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How Julia Michaels is helping me survive my twenties through her music

Growing up, everyone told me that my twenties would be my best years. I’ve grown up in the Southern US, where the norm is attending university right after high school, graduating with a bachelor’s degree in four years, getting married, buying a house, and having kids all by the age of 30.

Imagine my disappointment when it took me almost six years and three degree changes to finally graduate from university. Or when most of my friends started getting engaged, married, and/or having kids when I have no prospective boyfriends on the horizon and I can’t even imagine having the responsibility of taking care of a dog. Don’t even get me started on my student loans and total lack of financial stability

All that to say, my twenties often feel tumultuous with high highs and lower lows. I feel like I’m drowning much of the time, and my creativity and passion for writing often suffers because of it. The only thing that pulls me through hard moments is the music of artists that have inspired me over the years. Music has been a powerful factor in my decision to recover from my years-long struggle with an eating disorder, to stay alive when depression tried to convince me that living wasn’t worth it, to continue writing when imposter syndrome tells me that I don’t have what it takes.

One artist whose music has helped me navigate through the ups and downs of my twenties is Julia Michaels. She writes lyrics with vivid imagery and brutal honesty that I’ve desperately needed to feel less alone in the struggles of early adulthood. From mental illness to relationship issues, and even the subject of working a job more than living through meaningful life experiences, Michaels writes the words that I believe everyone – especially my fellow lost twenty-somethings – needs to hear.

The albums that have impacted me the most have been Inner Monologue Part 1 and Inner Monologue Part 2. When Julia Michaels released “Anxiety” (feat. Selena Gomez) as a single, I was in the middle of an intense cycle with bipolar depression. I hadn’t started seeking treatment yet, and that particular disease is more exhausting than anything else I had ever experienced, simply because I have no control over the depressive and manic cycles that accompany bipolar depression.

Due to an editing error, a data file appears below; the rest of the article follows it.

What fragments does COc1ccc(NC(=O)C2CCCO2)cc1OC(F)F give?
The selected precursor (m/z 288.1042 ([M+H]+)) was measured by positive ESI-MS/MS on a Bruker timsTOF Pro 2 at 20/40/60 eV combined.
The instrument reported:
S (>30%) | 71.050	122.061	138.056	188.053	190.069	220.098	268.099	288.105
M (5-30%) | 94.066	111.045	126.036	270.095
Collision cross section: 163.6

More often than not, I felt isolated from everyone I loved, because it felt like I was the only one stuck inside crippling depression and anxiety.

“Anxiety” was the first song I heard that accurately described what it looked like to deal with mental illness on a daily basis. Even though we have made leaps and bounds as a society in normalizing the conversation surrounding mental health, mental illness still feels like a touchy topic of discussion. It was a huge relief for me, and I’m sure so many others, to hear the not-so-polished reality of anxiety and depression vocalized in mainstream pop music. People learn by example, and I was excited to see Julia Michaels (and Selena Gomez in this case) take charge in showing vulnerability, because it felt like I had been given permission to be vulnerable too.

Similarly, “Body” has been encouraging in my recovery from my eating disorder. To summarize, I have been actively in recovery for about a year now, after having struggled with bulimia for over ten years. Society often glamorizes diet culture which, in turn, feeds eating disorder culture, so it fails to mention the lasting harmful effects that eating disorders leave mentally, physically, and relationally. In many cases, my insecurities damaged some of my closest relationships, because the negative ways in which I saw myself controlled my emotions and my actions toward other people.

That was the hardest part of struggling with an eating disorder, and it wasn’t something that I felt like I could discuss. In “Body”, Julia Michaels openly discusses the ways in which her negative body image affects the way she treats her significant other, and she makes the point that she wishes she loved her body the way they love it.

It was powerful for me to hear someone else describe the frustration of not being able to look in the mirror and see what someone else sees, because it’s a reality that I’m still actively trying to overcome in my recovery on a daily basis.

These are just a couple of examples how Julia Michaels has impacted me through her music as I stumble through my twenties. I encourage anyone else feeling like a lost twenty-something (or lost at any age for that matter) to give her a listen. Even if it’s not Julia Michaels, find that artist who speaks about the life experiences that you struggle to communicate on your own.

Find the artist whose voice inspires you to find your own.

By Amanda DiBenedetto

Amanda DiBenedetto is a writer and makeup artist with a BA from Belmont University specializing in World Religion, the Arts, and Biblical Studies. Amanda loves traveling the word, hearing people's stories, and intertwining religion with her love for pop culture.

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